Atəşgah / Ateşgah
The Baku Ateshgah, often called the “Fire Temple of Baku” is a castle-like religious temple in Surakhani town, a suburb in Baku.
Based on Persian inscriptions, the temple was used as a Hindu, Sikh, and Zoroastrian place of worship. “Atash” (آتش) is the Persian word for fire. The pentagonal complex, which has a courtyard surrounded by cells for monks and a tetrapillar-altar in the middle, was built during the 17th and 18th centuries. It was abandoned in the late 19th century, probably due to the dwindling of the Indian population in the area. The natural eternal flame went out in 1969, after nearly a century of exploitation of petroleum and gas in the area, but is now lit by gas piped from the nearby city.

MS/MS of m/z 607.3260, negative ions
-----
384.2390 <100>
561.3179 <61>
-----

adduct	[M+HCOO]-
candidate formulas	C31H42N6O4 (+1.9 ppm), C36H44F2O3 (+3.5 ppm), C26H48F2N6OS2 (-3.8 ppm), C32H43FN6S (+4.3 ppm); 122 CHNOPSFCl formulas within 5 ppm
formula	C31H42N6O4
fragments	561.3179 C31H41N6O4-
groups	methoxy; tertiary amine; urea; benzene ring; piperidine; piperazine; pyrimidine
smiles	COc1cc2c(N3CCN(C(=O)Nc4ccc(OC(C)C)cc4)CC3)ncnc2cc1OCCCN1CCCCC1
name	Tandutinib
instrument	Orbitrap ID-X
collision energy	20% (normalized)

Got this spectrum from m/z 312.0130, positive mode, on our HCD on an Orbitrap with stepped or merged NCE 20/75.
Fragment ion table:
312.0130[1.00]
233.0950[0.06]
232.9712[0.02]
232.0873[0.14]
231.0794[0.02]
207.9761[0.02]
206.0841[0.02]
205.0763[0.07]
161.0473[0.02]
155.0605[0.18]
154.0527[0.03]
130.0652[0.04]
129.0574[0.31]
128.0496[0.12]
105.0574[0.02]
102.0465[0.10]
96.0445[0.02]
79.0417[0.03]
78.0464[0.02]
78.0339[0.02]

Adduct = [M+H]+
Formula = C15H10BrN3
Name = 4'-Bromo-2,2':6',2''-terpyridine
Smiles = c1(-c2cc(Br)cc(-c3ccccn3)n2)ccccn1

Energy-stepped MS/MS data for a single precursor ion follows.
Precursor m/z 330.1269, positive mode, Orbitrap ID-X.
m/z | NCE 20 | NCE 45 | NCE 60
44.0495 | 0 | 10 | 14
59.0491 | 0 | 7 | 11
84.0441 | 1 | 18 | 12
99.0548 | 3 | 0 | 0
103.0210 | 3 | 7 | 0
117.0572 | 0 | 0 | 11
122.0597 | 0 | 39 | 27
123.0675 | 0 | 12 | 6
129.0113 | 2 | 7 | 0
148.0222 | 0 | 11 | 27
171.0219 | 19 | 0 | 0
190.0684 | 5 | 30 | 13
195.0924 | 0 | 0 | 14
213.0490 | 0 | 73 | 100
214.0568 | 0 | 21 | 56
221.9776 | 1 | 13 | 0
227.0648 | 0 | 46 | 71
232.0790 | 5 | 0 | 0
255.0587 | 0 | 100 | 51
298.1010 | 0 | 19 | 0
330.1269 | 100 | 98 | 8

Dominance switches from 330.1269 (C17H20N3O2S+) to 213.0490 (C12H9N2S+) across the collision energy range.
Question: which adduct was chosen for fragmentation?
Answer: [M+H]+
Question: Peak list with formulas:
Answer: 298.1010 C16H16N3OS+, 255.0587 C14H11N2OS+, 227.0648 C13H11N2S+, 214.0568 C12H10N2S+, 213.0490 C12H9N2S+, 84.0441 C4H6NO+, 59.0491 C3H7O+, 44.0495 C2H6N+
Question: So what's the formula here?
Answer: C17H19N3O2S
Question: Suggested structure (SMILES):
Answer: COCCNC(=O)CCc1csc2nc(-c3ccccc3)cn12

The Baku Ateshgah was a pilgrimage and philosophical centre of Zoroastrians from Northwestern Indian Subcontinent, who were involved in trade with the Caspian area via the famous “Grand Trunk Road”. The four holy elements of their belief were: ateshi (fire), badi (air), abi (water), and heki (earth). The temple ceased to be a place of worship after 1883 with the installation of petroleum plants (industry) at Surakhany. The complex was turned into a museum in 1975. The annual number of visitors to the museum is 15,000.